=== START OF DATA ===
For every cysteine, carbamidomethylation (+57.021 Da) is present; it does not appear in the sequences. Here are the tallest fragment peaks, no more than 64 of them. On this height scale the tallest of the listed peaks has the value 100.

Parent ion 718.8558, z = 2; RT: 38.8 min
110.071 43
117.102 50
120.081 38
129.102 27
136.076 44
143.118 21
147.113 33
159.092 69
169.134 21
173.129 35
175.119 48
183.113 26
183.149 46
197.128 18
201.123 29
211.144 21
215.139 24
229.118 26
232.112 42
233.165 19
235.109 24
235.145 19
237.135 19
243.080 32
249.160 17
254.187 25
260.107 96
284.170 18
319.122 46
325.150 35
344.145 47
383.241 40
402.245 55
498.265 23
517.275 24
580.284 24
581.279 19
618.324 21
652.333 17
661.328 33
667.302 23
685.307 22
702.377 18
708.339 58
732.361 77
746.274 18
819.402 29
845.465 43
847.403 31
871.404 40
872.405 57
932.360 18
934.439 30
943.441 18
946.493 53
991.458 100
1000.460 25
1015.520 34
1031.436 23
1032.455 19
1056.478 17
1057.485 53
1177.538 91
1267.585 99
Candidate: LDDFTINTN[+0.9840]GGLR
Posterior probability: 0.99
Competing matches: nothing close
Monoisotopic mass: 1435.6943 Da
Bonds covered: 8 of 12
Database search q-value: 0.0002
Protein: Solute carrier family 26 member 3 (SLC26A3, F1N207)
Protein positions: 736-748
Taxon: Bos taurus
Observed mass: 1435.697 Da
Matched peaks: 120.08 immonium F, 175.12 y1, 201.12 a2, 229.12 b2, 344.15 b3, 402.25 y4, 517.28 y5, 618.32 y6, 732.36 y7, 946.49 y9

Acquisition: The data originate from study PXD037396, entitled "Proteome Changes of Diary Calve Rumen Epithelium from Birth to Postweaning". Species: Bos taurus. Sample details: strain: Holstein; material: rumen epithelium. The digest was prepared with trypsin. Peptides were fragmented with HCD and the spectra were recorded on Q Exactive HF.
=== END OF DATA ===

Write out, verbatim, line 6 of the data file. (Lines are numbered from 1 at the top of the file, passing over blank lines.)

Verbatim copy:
129.102 27